mass spectrometry methods developed at the U.S. Department of Energy’s (DOE’s)
Ames Laboratory are helping plant biologists get their first glimpses of
never-before-seen plant tissue structures.
new method opens up new realms of study, ones that might have long-ranging
implications for biofuels research and crop genetics.
data we’re seeing are unprecedented,” says Basil Nikolau, the Ames Laboratory
faculty scientist heading up the project, funded by DOE’s Office of Science.
laboratory’s team of researchers has developed a new more highly sensitive mass
spectrometry technique to investigate metabolites, the small molecules that are
the building blocks for plant biological processes.
Young-Jin Lee, a faculty
scientist in Ames Laboratory’s Chemical and Biological Sciences Division, has
successfully demonstrated the use of matrix-assisted laser
desorption/ionization-mass spectrometry, or MALDI-MS, to map the lipids in
cottonseed in a paper published in The
The research group’s
technique is also featured in a paper published in The Plant Journal, highlighting new developments in high-resolution
measurements in plant biology. The imaging technique can make maps of the
locations of molecules in plant materials with resolution of 10 to 50 microns,
less than a quarter the size of a human hair.
MALDI-MS has been in use in
the medical and pharmaceutical fields for about the last decade, Lee says.
“In the medical field
researchers were using this type of spectrometry to map proteins in human
cancers and visualize the distribution of drugs through tissues. But in recent
years the scientific community began to look at MALDI-MS as a possibility for
mapping metabolites in plant material,” says Lee.
Traditional methods in gas
chromatography and mass spectrometry told plant biologists the “what and how
much” of plant metabolites, but not the “where.”
“Before these advances, in
order to analyze plant material, biologists were forced to crush up tissue. We
would lose spatial information, where these metabolites were located in
different types of plant cells,” says Nikolau.
traditional methods provided qualitative and quantitative analysis, but it lost
all localization of these small molecules,” says Lee. “With this technique we
can see the distribution of these metabolites in the plant tissue at the single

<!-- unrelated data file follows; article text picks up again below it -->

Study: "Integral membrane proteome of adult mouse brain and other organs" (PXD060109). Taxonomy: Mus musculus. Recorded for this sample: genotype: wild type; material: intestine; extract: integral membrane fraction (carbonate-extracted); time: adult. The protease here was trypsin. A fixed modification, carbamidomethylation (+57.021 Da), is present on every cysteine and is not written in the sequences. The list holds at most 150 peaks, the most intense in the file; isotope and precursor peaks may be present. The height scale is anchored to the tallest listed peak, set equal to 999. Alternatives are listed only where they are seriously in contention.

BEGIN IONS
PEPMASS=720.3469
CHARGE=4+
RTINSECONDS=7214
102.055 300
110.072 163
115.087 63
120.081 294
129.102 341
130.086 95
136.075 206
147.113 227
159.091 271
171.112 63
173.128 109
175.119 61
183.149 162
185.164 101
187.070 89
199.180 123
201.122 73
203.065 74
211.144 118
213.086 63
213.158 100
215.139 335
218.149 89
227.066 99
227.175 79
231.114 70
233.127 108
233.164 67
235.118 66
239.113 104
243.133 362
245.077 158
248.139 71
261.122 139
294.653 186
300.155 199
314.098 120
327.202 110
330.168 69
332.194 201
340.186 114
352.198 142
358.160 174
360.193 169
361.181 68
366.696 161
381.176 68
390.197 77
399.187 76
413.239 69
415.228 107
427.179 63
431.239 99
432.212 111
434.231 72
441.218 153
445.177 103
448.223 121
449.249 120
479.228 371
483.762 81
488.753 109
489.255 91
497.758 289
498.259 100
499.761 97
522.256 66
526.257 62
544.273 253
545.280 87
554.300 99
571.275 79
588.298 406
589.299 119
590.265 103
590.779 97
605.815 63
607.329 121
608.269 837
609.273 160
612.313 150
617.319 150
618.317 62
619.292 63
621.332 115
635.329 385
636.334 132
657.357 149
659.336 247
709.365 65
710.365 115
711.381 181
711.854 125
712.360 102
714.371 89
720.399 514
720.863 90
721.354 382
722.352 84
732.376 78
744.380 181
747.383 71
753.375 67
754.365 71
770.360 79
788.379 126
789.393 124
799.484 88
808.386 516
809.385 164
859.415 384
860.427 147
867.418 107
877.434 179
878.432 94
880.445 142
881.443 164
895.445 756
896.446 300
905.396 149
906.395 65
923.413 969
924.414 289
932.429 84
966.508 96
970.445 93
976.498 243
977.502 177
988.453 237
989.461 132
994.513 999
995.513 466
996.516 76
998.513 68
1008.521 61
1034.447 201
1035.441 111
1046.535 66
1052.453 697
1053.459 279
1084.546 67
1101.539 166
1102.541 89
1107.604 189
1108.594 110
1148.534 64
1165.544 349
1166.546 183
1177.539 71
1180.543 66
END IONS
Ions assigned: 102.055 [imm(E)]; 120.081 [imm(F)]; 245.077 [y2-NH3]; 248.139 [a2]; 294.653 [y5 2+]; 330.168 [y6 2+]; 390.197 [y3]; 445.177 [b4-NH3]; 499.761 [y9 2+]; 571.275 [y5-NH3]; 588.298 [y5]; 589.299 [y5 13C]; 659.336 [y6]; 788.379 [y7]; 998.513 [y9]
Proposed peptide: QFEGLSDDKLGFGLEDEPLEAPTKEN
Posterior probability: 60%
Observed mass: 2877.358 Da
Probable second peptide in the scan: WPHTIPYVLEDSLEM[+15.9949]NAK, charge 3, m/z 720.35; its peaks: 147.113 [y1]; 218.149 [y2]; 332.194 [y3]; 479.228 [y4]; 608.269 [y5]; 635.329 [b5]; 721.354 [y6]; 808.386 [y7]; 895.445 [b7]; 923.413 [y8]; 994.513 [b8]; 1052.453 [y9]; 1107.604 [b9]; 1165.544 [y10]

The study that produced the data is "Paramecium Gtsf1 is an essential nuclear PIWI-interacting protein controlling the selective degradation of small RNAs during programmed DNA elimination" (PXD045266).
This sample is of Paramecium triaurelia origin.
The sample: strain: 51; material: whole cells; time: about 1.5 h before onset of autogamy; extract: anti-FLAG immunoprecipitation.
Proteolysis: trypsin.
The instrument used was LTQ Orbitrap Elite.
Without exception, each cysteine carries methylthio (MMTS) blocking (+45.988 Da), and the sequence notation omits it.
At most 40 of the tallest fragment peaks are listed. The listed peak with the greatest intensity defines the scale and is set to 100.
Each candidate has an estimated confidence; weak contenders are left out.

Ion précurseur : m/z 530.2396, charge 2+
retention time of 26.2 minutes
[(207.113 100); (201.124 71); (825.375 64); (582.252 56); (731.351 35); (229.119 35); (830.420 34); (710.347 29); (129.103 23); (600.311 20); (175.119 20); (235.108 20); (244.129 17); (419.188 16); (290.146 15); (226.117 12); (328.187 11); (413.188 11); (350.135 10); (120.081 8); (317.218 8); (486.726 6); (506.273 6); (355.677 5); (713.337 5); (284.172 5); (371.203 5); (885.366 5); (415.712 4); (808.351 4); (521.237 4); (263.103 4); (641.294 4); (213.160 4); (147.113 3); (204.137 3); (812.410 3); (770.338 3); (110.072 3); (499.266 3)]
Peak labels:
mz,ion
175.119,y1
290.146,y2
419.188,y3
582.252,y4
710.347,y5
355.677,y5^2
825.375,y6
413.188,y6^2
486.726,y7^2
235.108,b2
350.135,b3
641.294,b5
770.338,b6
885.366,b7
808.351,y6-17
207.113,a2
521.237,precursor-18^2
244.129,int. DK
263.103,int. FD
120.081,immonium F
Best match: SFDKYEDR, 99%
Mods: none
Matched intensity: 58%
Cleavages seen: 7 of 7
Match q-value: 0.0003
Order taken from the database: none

Lee’s study of cottonseeds, done in partnership with a team of U.S. and German
scientists, the technique showed a distribution of lipids that varies with
tissue function. The knowledge could yield useful information about cottonseed,
a crop valued as a possible source of biofuel and for its oil in the food
information is really so new to scientists that we don’t know yet what it
means. As a matter of fact, it challenges plant biologists at the moment
to take hold of that data and integrate it into the way they do their science,”
says Nikolau. “This data will change the future of how we do research.”
said that though there was still much to learn about developing procedures
using MALDI-MS to detect the tiny amounts of material in cells, he expects the
use of the technique in plant science to gain wider use.
until this point, this method has not really been recognized by plant
scientists. But we were able to bring the technologies of analytical chemistry
to the biological science problem of being able to map molecules at the single
cell level. There is still a lot to learn about the process, but this
technique is going to blossom very rapidly in the next few years.”
believes the technology will be a key to thoroughly understanding plant
biosynthesis, and in turn alternative energy production.
is really about the sustainability of our chemical world,” he says. “When
you’re talking about chemical energy, you’re talking about carbon. Historically,
over the last 100 years, it’s been carbon from petroleum. If you’re going to
make biorenewable chemicals, the carbon comes in through photosynthesis,
through plants. That process happens in discrete compartments within the
organism, within individual cells. Science needs to know that highly detailed
spatial information to take full advantage of it.”
Source: Ames Laboratory